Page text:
Harvard neuroscientist concurs: Meditation not only reduces stress, it fundamentally changes your brain!
Sara Lazar, a neuroscientist at Massachusetts General Hospital and Harvard Medical School, was one of the first scientists to take the many claims about the benefits of meditation and mindfulness and test them in brain scans. What she found really surprised her!
Initially looking for a way to stretch, Lazar was drawn to yoga and meditation… and, despite her scepticism, she quickly found out that meditating was literally retraining her brain and nervous system – for the better, of course!
This won’t be much of a relevation for those who already meditate and practice yoga – but many people still don’t because it’s not ‘their thing’, or it’s too ‘woo woo’.
Well, here’s the hard evidence…
Lazar started looking at meditation and mindfulness and the brain because she and a friend were training for the Boston marathon. She injured herself, and her physical therapist told her to stop running and just ‘stretch’.
As a result, Lazar started practicing yoga mainly as a form of physical therapy, but then realised it was very powerful, and that it really had tangible benefits. This was before the ‘yoga explosion’ we see all around us today.
Yet isn’t this always the way? Self-inquiry leads to key ‘aha’ moments which then leads (finally) to serious external investigation. Science is then able to measure some of what is being seen, felt and observed internally.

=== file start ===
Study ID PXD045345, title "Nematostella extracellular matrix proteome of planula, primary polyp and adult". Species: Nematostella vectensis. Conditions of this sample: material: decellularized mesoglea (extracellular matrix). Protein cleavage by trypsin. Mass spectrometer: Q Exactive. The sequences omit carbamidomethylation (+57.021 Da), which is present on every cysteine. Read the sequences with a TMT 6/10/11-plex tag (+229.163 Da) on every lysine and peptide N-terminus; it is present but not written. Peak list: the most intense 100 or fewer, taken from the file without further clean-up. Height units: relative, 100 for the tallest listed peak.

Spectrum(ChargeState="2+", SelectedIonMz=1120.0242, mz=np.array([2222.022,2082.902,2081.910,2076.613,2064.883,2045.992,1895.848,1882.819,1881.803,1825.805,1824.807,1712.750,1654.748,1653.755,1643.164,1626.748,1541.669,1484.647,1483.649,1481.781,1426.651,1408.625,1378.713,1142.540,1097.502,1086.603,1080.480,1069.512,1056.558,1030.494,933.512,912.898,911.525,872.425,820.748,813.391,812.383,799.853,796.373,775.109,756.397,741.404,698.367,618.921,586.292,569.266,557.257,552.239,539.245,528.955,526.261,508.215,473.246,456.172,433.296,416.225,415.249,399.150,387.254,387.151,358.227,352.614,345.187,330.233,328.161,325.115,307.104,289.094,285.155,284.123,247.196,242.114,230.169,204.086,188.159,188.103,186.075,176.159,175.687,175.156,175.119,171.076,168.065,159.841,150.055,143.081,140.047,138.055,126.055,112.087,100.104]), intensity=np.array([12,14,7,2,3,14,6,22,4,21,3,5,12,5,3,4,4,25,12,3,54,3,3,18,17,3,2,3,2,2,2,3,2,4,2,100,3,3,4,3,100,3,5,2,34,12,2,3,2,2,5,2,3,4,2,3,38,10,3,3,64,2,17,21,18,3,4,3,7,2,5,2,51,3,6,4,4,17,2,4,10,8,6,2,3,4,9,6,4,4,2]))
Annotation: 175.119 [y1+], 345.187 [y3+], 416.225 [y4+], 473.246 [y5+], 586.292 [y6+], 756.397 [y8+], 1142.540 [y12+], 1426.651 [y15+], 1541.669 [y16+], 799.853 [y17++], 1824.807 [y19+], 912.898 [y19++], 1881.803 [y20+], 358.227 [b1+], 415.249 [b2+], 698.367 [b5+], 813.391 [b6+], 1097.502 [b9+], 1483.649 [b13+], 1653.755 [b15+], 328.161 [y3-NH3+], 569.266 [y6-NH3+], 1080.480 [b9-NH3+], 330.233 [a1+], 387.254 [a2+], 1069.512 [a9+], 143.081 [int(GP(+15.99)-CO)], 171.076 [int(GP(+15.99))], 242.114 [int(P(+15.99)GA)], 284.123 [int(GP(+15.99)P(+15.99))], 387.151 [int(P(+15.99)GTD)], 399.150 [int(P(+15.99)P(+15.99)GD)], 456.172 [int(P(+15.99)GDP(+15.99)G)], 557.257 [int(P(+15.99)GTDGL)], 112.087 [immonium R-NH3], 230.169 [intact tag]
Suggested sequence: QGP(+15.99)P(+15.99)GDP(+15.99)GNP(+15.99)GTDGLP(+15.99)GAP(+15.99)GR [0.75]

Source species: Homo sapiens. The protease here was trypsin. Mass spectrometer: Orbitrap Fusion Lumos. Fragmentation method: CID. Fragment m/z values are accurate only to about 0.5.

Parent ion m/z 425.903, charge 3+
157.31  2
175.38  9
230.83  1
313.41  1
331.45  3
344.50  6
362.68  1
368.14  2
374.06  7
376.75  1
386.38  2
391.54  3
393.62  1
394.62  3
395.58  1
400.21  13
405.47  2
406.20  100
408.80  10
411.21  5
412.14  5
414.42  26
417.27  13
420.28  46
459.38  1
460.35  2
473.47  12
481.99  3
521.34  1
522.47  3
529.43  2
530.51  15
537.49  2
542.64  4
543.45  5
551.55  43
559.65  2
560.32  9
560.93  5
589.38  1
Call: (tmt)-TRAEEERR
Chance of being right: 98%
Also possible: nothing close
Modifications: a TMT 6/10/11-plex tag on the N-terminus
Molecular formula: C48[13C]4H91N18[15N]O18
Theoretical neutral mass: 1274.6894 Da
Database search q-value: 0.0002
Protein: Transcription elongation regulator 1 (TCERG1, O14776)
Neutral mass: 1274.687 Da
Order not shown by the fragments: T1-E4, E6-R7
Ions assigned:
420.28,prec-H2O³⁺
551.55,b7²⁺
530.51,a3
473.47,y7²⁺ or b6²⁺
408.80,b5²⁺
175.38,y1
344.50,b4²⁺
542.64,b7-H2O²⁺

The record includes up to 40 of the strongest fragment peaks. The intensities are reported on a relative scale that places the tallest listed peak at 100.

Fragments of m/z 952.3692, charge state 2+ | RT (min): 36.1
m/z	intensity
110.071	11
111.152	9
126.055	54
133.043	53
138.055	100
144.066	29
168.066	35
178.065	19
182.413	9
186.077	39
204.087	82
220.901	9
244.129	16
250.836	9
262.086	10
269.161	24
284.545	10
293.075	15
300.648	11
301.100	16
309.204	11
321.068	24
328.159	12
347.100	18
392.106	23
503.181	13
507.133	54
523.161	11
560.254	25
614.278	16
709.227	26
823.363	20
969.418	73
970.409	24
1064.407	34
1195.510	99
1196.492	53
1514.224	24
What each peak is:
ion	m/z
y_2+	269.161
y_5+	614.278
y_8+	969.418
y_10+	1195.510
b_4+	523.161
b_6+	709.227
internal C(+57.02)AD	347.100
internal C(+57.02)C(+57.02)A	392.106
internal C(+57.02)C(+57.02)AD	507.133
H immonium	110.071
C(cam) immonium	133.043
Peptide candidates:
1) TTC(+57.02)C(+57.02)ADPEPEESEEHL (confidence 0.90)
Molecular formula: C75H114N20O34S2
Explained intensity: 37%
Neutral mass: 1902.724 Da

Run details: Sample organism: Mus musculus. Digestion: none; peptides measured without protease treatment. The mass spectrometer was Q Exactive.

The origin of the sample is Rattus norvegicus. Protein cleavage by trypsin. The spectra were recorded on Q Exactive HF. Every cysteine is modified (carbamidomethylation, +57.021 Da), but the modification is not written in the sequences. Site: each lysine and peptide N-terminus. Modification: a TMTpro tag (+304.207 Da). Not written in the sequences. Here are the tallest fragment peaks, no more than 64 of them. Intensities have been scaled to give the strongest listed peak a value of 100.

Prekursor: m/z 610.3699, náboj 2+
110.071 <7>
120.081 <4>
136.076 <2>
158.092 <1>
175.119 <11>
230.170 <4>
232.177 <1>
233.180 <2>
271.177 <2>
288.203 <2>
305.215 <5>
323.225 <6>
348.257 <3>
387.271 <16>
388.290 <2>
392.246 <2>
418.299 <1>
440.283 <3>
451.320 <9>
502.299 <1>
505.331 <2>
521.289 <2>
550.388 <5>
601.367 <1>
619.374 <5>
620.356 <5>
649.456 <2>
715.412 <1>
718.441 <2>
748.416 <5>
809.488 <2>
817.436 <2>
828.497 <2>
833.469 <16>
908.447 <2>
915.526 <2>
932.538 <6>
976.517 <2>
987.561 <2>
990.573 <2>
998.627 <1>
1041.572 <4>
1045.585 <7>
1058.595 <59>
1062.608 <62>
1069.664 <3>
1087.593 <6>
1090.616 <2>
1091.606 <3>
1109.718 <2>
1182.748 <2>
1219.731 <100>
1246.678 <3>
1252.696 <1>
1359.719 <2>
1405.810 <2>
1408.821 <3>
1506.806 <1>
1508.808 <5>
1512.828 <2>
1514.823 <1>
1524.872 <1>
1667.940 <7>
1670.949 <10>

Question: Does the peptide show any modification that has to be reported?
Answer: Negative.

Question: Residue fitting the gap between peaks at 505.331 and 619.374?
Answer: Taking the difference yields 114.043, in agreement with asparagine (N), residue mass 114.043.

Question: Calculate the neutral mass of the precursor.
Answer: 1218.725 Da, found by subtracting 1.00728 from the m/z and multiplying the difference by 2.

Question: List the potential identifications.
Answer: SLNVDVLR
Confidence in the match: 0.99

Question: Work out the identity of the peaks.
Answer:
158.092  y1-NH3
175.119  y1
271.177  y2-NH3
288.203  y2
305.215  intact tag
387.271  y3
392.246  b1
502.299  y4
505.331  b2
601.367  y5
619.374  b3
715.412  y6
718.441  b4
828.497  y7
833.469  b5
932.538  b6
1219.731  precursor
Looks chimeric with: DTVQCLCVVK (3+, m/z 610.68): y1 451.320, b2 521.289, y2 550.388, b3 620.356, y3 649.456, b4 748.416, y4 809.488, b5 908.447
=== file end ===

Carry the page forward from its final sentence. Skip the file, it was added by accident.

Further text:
Yoga teachers and meditators already know that a dedicated practice increases compassion because yoga isn’t just about the physical.
However, for Lazar, being trained in reductionist science, she would pooh-pooh it, thinking, â€˜Yeah, yeah, yeah, I’m here to stretch.’
Although it’s categorised under ‘science fiction’, the latest blockbusting movie from Marvel ‘Dr. Strange‘ maybe closer to reality than we care to admit! I found it funny that Dr. Strange had similar thoughts to Lazar… he could not accept that there was a reality beyond his very limited training.
Lazar couldn’t help but notice that she was calmer. She was better able to handle more difficult situations; she was more compassionate and open hearted, and able to see things from others’ points of view.
Her doubting mind then interjected, and she figured it might be a “placebo response” – again, a bit of a misnomer, since body and mind are connected, and the physical and mental planes of existence are not separate in truth, only in school text books.